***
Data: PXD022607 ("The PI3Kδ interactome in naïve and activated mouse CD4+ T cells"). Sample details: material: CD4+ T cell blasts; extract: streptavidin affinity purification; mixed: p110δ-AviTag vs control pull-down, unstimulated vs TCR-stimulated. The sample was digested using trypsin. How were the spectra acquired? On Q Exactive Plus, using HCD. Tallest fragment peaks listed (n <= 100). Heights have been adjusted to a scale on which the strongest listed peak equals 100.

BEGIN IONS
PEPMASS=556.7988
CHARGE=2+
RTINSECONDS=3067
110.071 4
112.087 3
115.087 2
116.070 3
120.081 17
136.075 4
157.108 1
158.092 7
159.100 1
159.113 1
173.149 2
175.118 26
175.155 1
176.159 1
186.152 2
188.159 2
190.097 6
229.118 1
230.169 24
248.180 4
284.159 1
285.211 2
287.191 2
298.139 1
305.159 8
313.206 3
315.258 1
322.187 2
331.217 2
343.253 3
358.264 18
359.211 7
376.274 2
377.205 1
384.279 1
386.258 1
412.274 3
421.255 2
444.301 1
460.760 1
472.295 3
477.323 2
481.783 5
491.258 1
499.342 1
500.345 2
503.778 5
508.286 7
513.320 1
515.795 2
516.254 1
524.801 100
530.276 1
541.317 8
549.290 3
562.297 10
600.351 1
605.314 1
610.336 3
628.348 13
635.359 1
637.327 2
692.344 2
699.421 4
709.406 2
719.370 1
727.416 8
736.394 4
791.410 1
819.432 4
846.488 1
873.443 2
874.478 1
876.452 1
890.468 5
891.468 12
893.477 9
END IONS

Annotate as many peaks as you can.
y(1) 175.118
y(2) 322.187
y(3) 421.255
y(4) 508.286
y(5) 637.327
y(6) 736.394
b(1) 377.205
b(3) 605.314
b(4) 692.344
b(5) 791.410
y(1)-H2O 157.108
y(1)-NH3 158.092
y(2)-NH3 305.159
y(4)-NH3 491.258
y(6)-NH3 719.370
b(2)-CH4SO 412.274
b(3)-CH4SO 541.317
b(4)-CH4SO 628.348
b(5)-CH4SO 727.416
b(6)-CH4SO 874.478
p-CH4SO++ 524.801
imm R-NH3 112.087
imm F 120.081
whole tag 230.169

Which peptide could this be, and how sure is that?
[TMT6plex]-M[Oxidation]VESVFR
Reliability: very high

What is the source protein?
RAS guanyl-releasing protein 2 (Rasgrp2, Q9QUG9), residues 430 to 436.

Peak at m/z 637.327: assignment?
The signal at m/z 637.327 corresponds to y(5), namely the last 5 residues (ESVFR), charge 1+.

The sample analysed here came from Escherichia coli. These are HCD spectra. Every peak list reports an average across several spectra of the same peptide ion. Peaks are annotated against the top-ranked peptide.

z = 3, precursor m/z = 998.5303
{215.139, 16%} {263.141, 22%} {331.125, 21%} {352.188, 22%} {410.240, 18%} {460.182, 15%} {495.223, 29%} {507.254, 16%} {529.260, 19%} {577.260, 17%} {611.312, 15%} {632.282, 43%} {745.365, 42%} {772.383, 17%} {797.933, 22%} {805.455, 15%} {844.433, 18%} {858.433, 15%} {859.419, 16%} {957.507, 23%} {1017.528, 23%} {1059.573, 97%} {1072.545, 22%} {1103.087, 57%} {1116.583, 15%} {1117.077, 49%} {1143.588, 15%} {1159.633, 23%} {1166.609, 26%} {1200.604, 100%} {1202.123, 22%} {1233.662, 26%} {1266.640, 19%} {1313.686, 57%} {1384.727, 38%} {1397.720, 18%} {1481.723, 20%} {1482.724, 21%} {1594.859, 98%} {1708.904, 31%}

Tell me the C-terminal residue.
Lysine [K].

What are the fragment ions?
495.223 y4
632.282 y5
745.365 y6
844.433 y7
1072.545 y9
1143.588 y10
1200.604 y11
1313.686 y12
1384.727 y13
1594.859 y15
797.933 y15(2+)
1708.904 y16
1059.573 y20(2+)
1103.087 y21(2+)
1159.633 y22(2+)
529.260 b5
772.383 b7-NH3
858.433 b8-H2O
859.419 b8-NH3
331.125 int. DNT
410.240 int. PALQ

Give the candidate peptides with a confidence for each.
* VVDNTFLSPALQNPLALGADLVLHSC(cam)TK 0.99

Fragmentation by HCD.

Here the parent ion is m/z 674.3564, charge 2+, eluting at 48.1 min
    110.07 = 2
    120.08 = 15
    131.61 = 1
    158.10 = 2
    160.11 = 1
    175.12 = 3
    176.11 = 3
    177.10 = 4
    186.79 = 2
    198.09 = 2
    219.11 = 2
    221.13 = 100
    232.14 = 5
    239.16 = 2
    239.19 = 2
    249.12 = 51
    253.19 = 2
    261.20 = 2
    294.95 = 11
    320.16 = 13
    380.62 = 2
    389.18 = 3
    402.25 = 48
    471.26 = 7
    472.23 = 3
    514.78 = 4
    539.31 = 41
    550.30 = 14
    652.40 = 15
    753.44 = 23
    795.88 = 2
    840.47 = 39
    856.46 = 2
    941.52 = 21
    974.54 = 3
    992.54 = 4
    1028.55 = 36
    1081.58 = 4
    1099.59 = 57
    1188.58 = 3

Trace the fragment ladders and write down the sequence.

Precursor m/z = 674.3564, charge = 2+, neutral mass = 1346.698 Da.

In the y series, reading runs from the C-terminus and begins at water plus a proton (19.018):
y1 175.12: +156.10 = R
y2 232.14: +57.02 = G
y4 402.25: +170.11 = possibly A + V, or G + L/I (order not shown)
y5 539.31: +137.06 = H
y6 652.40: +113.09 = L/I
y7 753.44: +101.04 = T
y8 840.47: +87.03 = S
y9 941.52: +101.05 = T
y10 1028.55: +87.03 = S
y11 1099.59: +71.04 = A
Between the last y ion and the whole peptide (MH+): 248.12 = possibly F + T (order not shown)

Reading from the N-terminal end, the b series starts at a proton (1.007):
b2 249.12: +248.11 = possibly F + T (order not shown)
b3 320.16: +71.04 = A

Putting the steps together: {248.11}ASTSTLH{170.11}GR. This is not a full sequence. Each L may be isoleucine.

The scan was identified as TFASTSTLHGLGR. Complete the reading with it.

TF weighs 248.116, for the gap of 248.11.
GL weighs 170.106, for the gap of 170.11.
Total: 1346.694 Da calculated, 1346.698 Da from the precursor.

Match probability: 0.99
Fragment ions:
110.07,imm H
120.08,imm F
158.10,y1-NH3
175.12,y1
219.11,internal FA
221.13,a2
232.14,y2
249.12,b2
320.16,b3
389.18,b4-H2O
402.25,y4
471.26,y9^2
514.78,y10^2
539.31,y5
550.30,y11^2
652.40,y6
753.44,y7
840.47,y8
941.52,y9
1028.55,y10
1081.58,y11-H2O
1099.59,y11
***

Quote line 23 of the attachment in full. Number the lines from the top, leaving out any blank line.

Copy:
229.118 1